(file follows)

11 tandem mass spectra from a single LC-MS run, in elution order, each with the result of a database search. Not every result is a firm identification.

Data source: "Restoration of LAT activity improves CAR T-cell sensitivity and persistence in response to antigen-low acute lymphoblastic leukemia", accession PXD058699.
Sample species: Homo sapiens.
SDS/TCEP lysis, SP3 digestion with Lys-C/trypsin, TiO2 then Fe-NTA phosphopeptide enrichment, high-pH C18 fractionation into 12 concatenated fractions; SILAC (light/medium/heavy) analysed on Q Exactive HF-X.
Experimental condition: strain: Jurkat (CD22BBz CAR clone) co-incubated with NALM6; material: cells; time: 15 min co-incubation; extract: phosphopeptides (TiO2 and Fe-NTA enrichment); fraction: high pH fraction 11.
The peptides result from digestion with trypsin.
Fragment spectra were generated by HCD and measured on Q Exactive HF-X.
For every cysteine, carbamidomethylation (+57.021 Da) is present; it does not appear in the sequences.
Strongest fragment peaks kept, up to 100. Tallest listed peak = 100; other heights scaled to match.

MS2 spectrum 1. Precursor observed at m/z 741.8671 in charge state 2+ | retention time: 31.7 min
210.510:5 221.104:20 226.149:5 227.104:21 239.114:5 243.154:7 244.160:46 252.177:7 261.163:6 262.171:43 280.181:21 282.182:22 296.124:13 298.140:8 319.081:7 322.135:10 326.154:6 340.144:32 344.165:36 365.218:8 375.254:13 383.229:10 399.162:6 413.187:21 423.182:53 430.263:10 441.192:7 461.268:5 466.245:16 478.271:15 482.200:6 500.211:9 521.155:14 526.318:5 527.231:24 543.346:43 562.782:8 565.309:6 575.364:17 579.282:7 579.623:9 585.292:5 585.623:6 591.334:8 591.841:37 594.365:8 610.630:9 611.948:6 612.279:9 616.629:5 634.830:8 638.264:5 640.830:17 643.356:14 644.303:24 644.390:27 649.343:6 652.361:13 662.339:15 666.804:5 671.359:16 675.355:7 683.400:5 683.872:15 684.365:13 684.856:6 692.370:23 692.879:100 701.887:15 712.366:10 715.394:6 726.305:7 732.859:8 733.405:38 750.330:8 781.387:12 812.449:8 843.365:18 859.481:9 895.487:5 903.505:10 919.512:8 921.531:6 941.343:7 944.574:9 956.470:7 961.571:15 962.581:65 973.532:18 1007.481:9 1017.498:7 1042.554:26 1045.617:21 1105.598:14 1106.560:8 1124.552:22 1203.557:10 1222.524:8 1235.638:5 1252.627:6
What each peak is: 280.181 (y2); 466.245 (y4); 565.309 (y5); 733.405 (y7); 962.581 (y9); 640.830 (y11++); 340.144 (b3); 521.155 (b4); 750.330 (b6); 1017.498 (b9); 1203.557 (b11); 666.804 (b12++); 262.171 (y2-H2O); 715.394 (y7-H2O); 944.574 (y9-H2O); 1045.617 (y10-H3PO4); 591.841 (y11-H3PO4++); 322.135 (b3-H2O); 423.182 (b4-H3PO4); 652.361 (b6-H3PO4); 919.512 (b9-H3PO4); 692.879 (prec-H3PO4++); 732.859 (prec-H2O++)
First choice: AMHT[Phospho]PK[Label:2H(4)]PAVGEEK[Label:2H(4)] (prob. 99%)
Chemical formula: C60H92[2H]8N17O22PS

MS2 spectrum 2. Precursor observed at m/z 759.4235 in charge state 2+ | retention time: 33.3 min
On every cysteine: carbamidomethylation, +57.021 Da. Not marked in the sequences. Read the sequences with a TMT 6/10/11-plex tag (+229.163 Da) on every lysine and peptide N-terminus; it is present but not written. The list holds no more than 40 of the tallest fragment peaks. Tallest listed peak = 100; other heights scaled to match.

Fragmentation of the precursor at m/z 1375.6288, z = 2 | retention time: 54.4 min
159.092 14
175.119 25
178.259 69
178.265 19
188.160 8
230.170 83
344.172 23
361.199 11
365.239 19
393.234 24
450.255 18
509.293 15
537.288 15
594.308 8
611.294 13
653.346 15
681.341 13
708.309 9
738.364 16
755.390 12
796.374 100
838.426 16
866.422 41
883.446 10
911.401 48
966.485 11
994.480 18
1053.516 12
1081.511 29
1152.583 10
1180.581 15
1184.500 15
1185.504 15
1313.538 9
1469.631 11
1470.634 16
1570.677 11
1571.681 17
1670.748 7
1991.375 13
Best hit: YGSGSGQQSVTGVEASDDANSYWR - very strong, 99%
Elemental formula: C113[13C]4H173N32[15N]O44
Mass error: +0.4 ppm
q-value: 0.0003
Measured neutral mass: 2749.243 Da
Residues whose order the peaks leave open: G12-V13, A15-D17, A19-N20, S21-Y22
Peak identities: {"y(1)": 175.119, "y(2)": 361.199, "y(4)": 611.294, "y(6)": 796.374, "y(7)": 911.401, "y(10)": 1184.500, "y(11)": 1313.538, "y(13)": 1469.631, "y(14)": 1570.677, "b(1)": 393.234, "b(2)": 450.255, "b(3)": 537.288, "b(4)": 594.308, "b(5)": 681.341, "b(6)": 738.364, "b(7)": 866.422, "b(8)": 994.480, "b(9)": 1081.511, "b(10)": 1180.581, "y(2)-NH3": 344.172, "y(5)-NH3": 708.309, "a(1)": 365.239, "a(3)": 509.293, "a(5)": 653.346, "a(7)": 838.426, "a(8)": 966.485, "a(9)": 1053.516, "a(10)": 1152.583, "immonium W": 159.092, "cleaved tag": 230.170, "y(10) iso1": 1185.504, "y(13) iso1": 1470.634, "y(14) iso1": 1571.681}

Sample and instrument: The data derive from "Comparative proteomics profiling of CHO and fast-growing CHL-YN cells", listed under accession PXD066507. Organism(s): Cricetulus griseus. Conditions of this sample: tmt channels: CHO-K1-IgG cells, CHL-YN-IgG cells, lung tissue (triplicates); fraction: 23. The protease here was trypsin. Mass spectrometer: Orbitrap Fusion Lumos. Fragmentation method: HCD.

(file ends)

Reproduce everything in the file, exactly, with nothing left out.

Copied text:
11 tandem mass spectra from a single LC-MS run, in elution order, each with the result of a database search. Not every result is a firm identification.

Data source: "Restoration of LAT activity improves CAR T-cell sensitivity and persistence in response to antigen-low acute lymphoblastic leukemia", accession PXD058699.
Sample species: Homo sapiens.
SDS/TCEP lysis, SP3 digestion with Lys-C/trypsin, TiO2 then Fe-NTA phosphopeptide enrichment, high-pH C18 fractionation into 12 concatenated fractions; SILAC (light/medium/heavy) analysed on Q Exactive HF-X.
Experimental condition: strain: Jurkat (CD22BBz CAR clone) co-incubated with NALM6; material: cells; time: 15 min co-incubation; extract: phosphopeptides (TiO2 and Fe-NTA enrichment); fraction: high pH fraction 11.
The peptides result from digestion with trypsin.
Fragment spectra were generated by HCD and measured on Q Exactive HF-X.
For every cysteine, carbamidomethylation (+57.021 Da) is present; it does not appear in the sequences.
Strongest fragment peaks kept, up to 100. Tallest listed peak = 100; other heights scaled to match.

MS2 spectrum 1. Precursor observed at m/z 741.8671 in charge state 2+ | retention time: 31.7 min
210.510:5 221.104:20 226.149:5 227.104:21 239.114:5 243.154:7 244.160:46 252.177:7 261.163:6 262.171:43 280.181:21 282.182:22 296.124:13 298.140:8 319.081:7 322.135:10 326.154:6 340.144:32 344.165:36 365.218:8 375.254:13 383.229:10 399.162:6 413.187:21 423.182:53 430.263:10 441.192:7 461.268:5 466.245:16 478.271:15 482.200:6 500.211:9 521.155:14 526.318:5 527.231:24 543.346:43 562.782:8 565.309:6 575.364:17 579.282:7 579.623:9 585.292:5 585.623:6 591.334:8 591.841:37 594.365:8 610.630:9 611.948:6 612.279:9 616.629:5 634.830:8 638.264:5 640.830:17 643.356:14 644.303:24 644.390:27 649.343:6 652.361:13 662.339:15 666.804:5 671.359:16 675.355:7 683.400:5 683.872:15 684.365:13 684.856:6 692.370:23 692.879:100 701.887:15 712.366:10 715.394:6 726.305:7 732.859:8 733.405:38 750.330:8 781.387:12 812.449:8 843.365:18 859.481:9 895.487:5 903.505:10 919.512:8 921.531:6 941.343:7 944.574:9 956.470:7 961.571:15 962.581:65 973.532:18 1007.481:9 1017.498:7 1042.554:26 1045.617:21 1105.598:14 1106.560:8 1124.552:22 1203.557:10 1222.524:8 1235.638:5 1252.627:6
What each peak is: 280.181 (y2); 466.245 (y4); 565.309 (y5); 733.405 (y7); 962.581 (y9); 640.830 (y11++); 340.144 (b3); 521.155 (b4); 750.330 (b6); 1017.498 (b9); 1203.557 (b11); 666.804 (b12++); 262.171 (y2-H2O); 715.394 (y7-H2O); 944.574 (y9-H2O); 1045.617 (y10-H3PO4); 591.841 (y11-H3PO4++); 322.135 (b3-H2O); 423.182 (b4-H3PO4); 652.361 (b6-H3PO4); 919.512 (b9-H3PO4); 692.879 (prec-H3PO4++); 732.859 (prec-H2O++)
First choice: AMHT[Phospho]PK[Label:2H(4)]PAVGEEK[Label:2H(4)] (prob. 99%)
Chemical formula: C60H92[2H]8N17O22PS

MS2 spectrum 2. Precursor observed at m/z 759.4235 in charge state 2+ | retention time: 33.3 min
On every cysteine: carbamidomethylation, +57.021 Da. Not marked in the sequences. Read the sequences with a TMT 6/10/11-plex tag (+229.163 Da) on every lysine and peptide N-terminus; it is present but not written. The list holds no more than 40 of the tallest fragment peaks. Tallest listed peak = 100; other heights scaled to match.

Fragmentation of the precursor at m/z 1375.6288, z = 2 | retention time: 54.4 min
159.092 14
175.119 25
178.259 69
178.265 19
188.160 8
230.170 83
344.172 23
361.199 11
365.239 19
393.234 24
450.255 18
509.293 15
537.288 15
594.308 8
611.294 13
653.346 15
681.341 13
708.309 9
738.364 16
755.390 12
796.374 100
838.426 16
866.422 41
883.446 10
911.401 48
966.485 11
994.480 18
1053.516 12
1081.511 29
1152.583 10
1180.581 15
1184.500 15
1185.504 15
1313.538 9
1469.631 11
1470.634 16
1570.677 11
1571.681 17
1670.748 7
1991.375 13
Best hit: YGSGSGQQSVTGVEASDDANSYWR - very strong, 99%
Elemental formula: C113[13C]4H173N32[15N]O44
Mass error: +0.4 ppm
q-value: 0.0003
Measured neutral mass: 2749.243 Da
Residues whose order the peaks leave open: G12-V13, A15-D17, A19-N20, S21-Y22
Peak identities: {"y(1)": 175.119, "y(2)": 361.199, "y(4)": 611.294, "y(6)": 796.374, "y(7)": 911.401, "y(10)": 1184.500, "y(11)": 1313.538, "y(13)": 1469.631, "y(14)": 1570.677, "b(1)": 393.234, "b(2)": 450.255, "b(3)": 537.288, "b(4)": 594.308, "b(5)": 681.341, "b(6)": 738.364, "b(7)": 866.422, "b(8)": 994.480, "b(9)": 1081.511, "b(10)": 1180.581, "y(2)-NH3": 344.172, "y(5)-NH3": 708.309, "a(1)": 365.239, "a(3)": 509.293, "a(5)": 653.346, "a(7)": 838.426, "a(8)": 966.485, "a(9)": 1053.516, "a(10)": 1152.583, "immonium W": 159.092, "cleaved tag": 230.170, "y(10) iso1": 1185.504, "y(13) iso1": 1470.634, "y(14) iso1": 1571.681}

Sample and instrument: The data derive from "Comparative proteomics profiling of CHO and fast-growing CHL-YN cells", listed under accession PXD066507. Organism(s): Cricetulus griseus. Conditions of this sample: tmt channels: CHO-K1-IgG cells, CHL-YN-IgG cells, lung tissue (triplicates); fraction: 23. The protease here was trypsin. Mass spectrometer: Orbitrap Fusion Lumos. Fragmentation method: HCD.